dc.identifier.urihttp://hdl.handle.net/10722/222494-
dc.descriptionOral Free Paper Session: Oral Presentation 6 [best oral presentation]-
dc.description.abstractBACKGROUND AND AIMS: When offering chromosomal microarray for patients with autism spectrum disorder (ASD), as according to international standards, copy number variations of uncertain significance (CNV VUS) are frequently identified, which leads to challenges in genetic counselling. We aim to study the CNV findings in children with ASD in Hong Kong, and to gather information for reclassification of recurrent CNV VUS. METHODS: ASD patients from the Department of Paediatrics and Adolescent Medicine QMH/HKU were recruited if their Array Comparative Genomic Hybridization (aCGH) were done anytime from January 2011 to August 2014 in Prenatal Diagnostic Laboratory, Tsan Yuk Hospital. Diagnosis of ASD was made by developmental paediatricians and clinical psychologists using the criteria from Diagnostic and Statistical Manual of Mental Disorders, Fourth or Fifth Edition. NimbleGen CGX-135k oligonucleotide array and Agilent CGX 60k oligonucleotide array were used. Information was summarised from the literature and existing databases to re-classify CNV VUS occurring in our ASD cohort. RESULTS: Among 288 patients with ASD in our cohort, we identified 5 patients with pathogenic CNV (1.74%) and 5 patients with likely pathogenic CNV (1.74%). Among all the CNV VUS, one variant overlapping DPP10 (hg[19] chr2:116,534,689-116,672,358) was recurrently found in Chinese individuals. The frequency of this variant in our ASD cohort was 0.35% (1 in 288), and 0.96% (9 in 935) in our controls. (P=0.467, two-tailed Fisher’s exact test). Similar CNVs were suggested to be ASD-related in previous studies recruiting mainly Caucasians. However, there were Chinese individuals with typical development possessing similar CNVs identified in independent sources (9 from our internal database, 1 from Singapore Genome Variation Project, 24 from The Singapore Prospective Study Program). CONCLUSIONS: Our study explored the CNV findings in Hong Kong paediatric ASD patients. The CNV overlapping DPP10 may be a Chinese-related copy-number variation in Hong Kong Chinese, and we reclassified it to be likely benign in our locality. Our result emphasized the need to account for ethnicity to give the most precise interpretation of aCGH data.-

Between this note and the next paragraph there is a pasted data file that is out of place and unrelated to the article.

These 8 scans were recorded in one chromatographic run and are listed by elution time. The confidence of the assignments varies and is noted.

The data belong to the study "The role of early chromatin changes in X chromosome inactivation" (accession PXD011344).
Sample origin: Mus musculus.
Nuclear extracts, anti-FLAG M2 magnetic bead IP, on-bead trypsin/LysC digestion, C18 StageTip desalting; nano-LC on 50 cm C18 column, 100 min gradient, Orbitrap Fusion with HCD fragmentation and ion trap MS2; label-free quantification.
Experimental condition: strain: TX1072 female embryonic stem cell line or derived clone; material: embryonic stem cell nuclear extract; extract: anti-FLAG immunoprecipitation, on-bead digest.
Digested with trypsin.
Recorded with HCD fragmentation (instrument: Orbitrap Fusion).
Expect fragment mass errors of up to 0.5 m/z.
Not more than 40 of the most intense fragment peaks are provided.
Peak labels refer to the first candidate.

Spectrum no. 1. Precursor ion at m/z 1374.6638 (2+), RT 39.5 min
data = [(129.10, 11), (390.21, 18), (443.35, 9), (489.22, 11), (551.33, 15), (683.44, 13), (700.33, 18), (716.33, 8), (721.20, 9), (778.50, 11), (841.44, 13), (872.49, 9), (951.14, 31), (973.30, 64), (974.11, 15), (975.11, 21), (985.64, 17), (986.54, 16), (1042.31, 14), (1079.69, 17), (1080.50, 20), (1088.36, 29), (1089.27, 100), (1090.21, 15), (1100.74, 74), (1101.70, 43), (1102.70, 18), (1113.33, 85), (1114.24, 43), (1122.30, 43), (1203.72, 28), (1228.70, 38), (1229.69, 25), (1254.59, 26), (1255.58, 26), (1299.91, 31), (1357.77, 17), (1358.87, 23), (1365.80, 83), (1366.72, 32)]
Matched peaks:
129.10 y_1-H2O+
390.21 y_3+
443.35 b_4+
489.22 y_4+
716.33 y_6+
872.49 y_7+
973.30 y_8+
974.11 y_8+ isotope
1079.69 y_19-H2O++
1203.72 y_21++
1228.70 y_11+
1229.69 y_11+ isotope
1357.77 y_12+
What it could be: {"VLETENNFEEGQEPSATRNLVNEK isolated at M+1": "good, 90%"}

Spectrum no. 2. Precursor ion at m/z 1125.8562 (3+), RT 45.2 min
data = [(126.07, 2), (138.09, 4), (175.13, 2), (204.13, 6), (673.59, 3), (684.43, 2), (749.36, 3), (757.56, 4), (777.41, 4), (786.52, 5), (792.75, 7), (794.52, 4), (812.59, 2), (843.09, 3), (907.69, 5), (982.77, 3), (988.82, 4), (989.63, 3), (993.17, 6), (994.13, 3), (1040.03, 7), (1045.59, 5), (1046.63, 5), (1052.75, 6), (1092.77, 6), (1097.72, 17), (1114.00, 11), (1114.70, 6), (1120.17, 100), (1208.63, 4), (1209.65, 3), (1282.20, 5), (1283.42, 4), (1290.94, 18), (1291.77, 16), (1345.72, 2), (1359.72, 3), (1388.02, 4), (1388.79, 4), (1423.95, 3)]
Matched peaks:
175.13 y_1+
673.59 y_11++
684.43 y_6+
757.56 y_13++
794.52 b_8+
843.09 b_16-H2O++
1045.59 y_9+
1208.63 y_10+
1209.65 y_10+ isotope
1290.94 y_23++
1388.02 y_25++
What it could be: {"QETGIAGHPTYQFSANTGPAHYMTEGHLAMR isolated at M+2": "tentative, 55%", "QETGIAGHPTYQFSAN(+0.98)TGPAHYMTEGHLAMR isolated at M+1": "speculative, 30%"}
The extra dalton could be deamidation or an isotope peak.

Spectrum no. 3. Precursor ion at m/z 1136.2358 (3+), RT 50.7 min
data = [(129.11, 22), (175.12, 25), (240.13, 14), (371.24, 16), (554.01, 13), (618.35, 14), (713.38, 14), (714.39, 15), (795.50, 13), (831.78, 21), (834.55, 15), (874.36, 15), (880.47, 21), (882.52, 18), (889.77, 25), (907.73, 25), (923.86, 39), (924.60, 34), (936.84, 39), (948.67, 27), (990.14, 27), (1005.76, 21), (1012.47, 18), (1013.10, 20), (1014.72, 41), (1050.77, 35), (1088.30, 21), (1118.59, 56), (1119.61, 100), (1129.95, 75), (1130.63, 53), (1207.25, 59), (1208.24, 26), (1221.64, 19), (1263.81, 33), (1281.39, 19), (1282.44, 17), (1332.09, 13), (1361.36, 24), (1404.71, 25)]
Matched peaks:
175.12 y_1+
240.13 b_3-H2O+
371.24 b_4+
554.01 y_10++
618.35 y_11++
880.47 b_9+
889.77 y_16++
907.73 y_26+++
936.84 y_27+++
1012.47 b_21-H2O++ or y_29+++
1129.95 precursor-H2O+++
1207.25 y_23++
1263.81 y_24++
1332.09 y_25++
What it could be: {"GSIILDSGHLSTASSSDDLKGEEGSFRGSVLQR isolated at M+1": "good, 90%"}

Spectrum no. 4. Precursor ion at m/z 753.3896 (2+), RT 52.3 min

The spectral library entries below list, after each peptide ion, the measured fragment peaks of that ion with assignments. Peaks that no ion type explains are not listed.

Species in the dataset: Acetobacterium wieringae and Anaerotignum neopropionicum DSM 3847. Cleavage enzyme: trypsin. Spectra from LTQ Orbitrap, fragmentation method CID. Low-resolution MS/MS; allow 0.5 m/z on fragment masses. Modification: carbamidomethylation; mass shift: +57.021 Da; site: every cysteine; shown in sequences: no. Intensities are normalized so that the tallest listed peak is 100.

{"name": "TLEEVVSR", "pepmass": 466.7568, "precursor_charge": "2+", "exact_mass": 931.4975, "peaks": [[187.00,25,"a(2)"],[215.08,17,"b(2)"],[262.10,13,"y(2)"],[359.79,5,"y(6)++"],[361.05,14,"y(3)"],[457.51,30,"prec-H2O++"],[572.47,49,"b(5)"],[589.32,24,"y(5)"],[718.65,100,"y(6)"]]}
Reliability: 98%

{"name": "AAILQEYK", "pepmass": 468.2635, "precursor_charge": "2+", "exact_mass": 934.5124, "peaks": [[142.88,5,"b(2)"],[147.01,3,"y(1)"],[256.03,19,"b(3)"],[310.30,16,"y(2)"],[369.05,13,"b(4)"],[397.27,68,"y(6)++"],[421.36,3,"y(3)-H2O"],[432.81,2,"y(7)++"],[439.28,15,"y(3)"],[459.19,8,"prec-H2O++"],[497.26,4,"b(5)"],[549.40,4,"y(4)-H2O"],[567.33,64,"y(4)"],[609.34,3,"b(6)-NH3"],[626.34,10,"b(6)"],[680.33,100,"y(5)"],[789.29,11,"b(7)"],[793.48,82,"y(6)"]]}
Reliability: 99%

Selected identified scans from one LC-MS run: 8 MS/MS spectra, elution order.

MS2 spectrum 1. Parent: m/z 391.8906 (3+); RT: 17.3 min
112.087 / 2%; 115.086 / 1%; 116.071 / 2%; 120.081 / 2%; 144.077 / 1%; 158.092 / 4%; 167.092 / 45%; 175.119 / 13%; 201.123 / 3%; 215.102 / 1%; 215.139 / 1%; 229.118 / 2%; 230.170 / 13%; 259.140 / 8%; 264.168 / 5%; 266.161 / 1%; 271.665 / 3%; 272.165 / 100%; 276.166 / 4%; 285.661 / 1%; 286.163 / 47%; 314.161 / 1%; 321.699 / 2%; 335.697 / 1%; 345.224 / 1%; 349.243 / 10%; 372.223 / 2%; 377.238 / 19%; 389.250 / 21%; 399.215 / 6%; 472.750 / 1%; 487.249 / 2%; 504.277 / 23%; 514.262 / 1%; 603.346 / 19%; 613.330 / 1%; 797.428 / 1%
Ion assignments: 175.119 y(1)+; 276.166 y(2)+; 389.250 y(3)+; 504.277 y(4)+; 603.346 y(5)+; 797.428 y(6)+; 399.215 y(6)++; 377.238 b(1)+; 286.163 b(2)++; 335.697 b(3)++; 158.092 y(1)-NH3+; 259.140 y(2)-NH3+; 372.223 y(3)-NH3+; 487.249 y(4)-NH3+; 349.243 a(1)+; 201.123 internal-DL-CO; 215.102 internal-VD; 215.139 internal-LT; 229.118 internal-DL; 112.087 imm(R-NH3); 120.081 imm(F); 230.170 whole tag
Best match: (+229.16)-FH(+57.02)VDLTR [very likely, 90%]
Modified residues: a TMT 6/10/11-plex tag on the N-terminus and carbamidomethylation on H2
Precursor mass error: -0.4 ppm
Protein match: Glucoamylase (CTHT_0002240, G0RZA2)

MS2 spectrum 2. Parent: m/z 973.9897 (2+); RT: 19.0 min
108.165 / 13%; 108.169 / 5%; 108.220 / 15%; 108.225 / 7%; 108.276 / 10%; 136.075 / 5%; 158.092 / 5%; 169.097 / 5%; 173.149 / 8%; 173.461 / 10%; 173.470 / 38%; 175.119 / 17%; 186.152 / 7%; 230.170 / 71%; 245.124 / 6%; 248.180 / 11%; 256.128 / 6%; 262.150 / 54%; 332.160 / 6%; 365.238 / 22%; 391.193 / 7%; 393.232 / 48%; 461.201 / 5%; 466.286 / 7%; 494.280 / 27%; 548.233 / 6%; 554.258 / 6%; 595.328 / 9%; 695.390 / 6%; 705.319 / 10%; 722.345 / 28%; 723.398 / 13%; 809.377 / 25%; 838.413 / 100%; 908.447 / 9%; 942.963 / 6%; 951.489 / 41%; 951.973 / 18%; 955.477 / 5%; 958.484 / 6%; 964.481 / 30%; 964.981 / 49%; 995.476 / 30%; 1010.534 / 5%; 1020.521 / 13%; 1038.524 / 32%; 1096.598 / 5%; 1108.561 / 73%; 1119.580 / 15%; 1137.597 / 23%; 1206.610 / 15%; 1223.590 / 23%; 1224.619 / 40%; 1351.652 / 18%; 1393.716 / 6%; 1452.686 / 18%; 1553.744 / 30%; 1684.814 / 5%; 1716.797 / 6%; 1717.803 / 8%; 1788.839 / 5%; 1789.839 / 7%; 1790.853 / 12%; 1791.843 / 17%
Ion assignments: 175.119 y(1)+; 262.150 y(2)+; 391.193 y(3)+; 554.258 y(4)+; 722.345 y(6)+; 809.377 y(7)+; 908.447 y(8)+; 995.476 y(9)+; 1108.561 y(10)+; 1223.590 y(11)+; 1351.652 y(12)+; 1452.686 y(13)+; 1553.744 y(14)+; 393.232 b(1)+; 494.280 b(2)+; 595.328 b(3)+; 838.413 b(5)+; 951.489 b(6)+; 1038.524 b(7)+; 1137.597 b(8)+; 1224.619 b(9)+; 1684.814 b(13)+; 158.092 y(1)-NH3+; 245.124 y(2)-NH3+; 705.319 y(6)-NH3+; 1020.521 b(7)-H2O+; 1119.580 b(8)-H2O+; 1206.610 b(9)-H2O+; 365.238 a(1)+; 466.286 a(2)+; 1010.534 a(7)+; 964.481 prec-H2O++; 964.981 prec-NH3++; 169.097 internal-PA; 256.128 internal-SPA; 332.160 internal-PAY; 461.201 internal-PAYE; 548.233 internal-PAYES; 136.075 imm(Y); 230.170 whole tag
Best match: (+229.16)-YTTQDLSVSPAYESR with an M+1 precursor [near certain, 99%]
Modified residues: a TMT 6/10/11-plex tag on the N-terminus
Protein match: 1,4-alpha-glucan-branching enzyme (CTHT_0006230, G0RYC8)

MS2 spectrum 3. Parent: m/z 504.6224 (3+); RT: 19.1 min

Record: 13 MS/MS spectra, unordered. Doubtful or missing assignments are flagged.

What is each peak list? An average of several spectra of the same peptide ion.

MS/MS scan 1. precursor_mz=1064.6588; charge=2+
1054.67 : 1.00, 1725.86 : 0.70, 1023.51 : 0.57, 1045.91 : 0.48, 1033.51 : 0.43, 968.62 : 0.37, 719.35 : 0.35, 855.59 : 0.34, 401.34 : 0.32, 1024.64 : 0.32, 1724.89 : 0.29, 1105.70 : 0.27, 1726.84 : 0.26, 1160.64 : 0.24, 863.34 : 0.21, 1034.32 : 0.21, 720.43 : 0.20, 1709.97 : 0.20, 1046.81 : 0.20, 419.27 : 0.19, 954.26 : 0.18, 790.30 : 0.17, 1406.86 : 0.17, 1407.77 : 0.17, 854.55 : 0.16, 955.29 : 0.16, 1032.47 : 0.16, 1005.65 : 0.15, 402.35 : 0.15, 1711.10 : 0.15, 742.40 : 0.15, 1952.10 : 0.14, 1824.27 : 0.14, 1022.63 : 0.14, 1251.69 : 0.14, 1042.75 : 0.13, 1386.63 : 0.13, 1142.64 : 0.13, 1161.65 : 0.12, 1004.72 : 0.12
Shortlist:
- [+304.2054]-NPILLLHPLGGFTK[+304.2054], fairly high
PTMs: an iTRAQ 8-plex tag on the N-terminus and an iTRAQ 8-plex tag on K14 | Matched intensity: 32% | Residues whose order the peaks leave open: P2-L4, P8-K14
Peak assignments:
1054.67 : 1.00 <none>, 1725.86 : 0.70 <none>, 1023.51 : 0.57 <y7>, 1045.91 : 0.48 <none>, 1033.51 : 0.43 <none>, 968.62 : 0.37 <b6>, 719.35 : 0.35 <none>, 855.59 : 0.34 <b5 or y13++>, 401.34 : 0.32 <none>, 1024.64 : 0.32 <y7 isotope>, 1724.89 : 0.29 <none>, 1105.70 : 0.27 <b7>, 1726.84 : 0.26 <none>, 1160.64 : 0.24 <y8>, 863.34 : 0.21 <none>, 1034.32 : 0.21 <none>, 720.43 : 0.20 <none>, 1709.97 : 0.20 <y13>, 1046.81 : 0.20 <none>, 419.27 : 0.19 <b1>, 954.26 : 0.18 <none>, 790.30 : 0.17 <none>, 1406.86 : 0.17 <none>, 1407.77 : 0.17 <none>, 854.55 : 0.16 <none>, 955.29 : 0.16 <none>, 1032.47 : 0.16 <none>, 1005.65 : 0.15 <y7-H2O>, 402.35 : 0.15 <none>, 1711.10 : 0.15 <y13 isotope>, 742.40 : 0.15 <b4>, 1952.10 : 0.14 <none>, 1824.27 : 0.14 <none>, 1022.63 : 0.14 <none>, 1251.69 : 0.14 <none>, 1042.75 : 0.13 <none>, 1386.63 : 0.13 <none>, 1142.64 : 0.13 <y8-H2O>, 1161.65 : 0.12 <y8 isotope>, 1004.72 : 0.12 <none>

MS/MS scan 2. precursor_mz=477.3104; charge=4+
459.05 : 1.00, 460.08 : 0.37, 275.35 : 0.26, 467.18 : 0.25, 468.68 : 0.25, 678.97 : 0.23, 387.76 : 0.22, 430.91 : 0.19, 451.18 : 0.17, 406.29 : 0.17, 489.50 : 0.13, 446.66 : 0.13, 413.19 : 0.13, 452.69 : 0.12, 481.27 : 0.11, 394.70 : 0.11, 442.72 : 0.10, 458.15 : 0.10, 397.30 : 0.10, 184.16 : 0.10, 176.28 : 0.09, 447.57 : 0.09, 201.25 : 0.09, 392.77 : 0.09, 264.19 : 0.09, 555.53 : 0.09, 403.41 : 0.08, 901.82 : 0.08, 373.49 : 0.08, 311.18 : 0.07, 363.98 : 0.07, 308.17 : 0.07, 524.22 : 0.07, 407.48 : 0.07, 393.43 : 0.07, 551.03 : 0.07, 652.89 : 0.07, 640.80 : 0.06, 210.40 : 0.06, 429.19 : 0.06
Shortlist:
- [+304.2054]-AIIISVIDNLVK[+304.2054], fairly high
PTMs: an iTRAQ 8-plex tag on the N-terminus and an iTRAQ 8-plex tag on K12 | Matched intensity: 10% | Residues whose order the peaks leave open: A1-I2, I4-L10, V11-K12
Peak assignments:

dc.languageeng-
dc.publisherHong Kong College of Paediatricians (HKCPaed).-
dc.relation.ispartofHong Kong Journal of Paediatrics (New series)-
dc.rightsCreative Commons: Attribution 3.0 Hong Kong License-
dc.titleCopy number variation in Hong Kong patients with autism spectrum disorder-
dc.typeConference_Paper-
dc.identifier.emailChu, YWY: chuwyy@HKUCC-COM.hku.hk-
dc.identifier.emailMok, GTK: gtkmok@hku.hk-
dc.identifier.emailKan, ASY: kansya@hkucc.hku.hk-
dc.identifier.emailTang, MHY: mhytang@hkucc.hku.hk-
dc.identifier.emailLau, ETK: etklau@hkucc.hku.hk-
dc.identifier.emailTao, QV: taoqc1@hku.hk-
dc.identifier.emailFung, CW: fcw1209m@hkucc.hku.hk-
dc.identifier.emailWong, VCN: vcnwong@hku.hk-
dc.identifier.emailLee, SL: slleem@hku.hk-
dc.identifier.emailChung, BHY: bhychung@hku.hk-
dc.identifier.authorityTang, MHY=rp01701-
dc.identifier.authorityWong, VCN=rp00334-
dc.identifier.authorityChung, BHY=rp00473-
dc.description.naturepublished_or_final_version-
dc.identifier.hkuros256749-
dc.identifier.volume21-
dc.identifier.issue3-
dc.identifier.spage216-
dc.identifier.epage216-
dc.publisher.placeHong Kong-